- Helping your child handle deep pressure or firm touch is usually a good starting place. Light ticklish touch can be too overstimulating. Massage can be an excellent activity for these children. It is deep pressure touch, given in an organized, predictable way. When your child can anticipate the ouch, it makes it easier to handle. A variety of other firm touch activities will be described by your child’s therapist.
- Let your child know that you are going to touch. Approach within the child’s vision so that the outch is not a surprise. Often, touch is handled better if the child sees it coming. Children seem to be able to “prepare” themselves for the touch and sometimes can react more appropriately.
Your child needs to learn that touch around the face and in the mouth can be fun. It does not have to be as emotional and scary as your child has learned to perceive it.
- Remember that the mouth is the most sensitive part of the face. Start by touching places away from the mouth and work toward the mouth. Consider starting on the trunk or back of the arms and make a game of moving toward the face. In this playful way the game becomes a distraction, so your child isn’t just worrying about the touch. You also are moving in a predictable fashion that is less scary.
- Singing is nice to combine with touch activities. The predictability of the tune helps your child prepare for the touch.
- Play face touch games with stuffed toys and dolls. Kiss your child’s face with the stuffed toy, then let your child kiss the toy or your face. Playfully taking turns with touching can help your child handle play around the mouth.
- Encourage your child to put toys in the mouth during play.
- Tooth brushing with regular or electric toothbrushes can help.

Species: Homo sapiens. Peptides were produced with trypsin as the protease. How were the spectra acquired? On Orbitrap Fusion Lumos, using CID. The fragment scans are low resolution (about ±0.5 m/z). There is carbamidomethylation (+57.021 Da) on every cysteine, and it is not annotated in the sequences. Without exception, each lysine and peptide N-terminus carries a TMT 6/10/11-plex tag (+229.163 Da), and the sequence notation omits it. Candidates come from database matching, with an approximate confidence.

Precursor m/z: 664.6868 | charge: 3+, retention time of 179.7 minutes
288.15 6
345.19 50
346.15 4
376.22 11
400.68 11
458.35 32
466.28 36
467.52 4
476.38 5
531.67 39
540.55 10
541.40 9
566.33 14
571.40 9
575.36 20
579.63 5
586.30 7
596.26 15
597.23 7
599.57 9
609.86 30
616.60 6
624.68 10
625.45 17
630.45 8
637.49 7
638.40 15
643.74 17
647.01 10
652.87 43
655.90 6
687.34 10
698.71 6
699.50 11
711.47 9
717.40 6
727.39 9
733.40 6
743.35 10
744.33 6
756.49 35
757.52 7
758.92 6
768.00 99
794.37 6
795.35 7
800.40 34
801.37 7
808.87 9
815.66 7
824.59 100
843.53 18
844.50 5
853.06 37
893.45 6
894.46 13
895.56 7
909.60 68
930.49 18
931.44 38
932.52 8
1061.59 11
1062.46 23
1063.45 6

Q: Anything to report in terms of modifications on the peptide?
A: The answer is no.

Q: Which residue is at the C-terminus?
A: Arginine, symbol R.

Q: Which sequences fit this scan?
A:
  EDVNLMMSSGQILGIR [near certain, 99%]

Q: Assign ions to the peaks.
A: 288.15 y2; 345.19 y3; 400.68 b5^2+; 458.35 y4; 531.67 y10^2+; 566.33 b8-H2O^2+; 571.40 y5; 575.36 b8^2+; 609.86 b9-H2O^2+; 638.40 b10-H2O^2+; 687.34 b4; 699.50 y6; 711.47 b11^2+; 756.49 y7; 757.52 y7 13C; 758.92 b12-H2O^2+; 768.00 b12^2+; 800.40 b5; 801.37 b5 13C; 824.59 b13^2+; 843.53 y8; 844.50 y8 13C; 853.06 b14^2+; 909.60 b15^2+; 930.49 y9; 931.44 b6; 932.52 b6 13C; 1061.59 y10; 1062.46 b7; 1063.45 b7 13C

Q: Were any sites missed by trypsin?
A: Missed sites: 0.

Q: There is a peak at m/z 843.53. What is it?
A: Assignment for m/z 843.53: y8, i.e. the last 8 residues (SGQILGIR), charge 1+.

- Wipe the face regularly with warm cloths, using deep pressure. This can be calming to an over reactive child.
Eating involves many different types of touches that you, as the feeder, need to understand. The spoon, fork, and cup touch the lips as they bring food to the mouth. The food temperature is a touch. Food texture (lumpy, wet, thick, and so on) is an important touch of eating.
- Some children remove food from the spoon with their teeth very rapidly, so that the spoon doesn’t touch their lips. Try gradually keeping the spoon or cup at the lips longer. Use the child’s most favorite foods for this activity.
- Distract with games or songs.
- Food temperature often can cause overreactions. Remember that room-temperature foods tend to be easier to handle. Notice the temperatures your child handles easily. Make temperature changes very slowly and with foods the child likes.
- When children overreact by gagging when you try to switch from strained foods to thicker, more textured or lumpy foods, you probably need to make the transition more slowly. Unfortunately, store bought baby foods are not designed with the overly sensitive gagging child in mind. The textures often move from very runny strained foods with carrot lumps or obvious pasta pieces. These children need the changes to be made very slowly.
They usually will do better moving from strained foods to thickened strained foods, to blended foods, to thickened blended foods, to thickened blended foods with tiny, very soft lumps. Remember, it is easier to hide lumps in thickened foods. They are much too obvious when presented with strained foods. Good food thickeners include cereal, dehydrated baby foods, instant potatoes, instant puddings, and ground cracker crumbs.
Let Your Child Be in Charge
When you present new body or mouth touches or new food textures, always start with familiar touches or textures. Making games of the touching helps children think that the touch or the eating or the new texture is their idea. Move at your child’s pace, but be persistent.
Children with hypersensitive reactions to touch in the mouth and around the face need extra help learning to handle the touches of everyday life, especially for eating. You do not have to struggle with this one alone. Your child’s doctor, dietitian, and therapy team will work with you and your child to figure out the best way to help. Let them know how you are doing!
Therapy SKill Builders 602-323-7500 / Catalog No. 4332 (1994)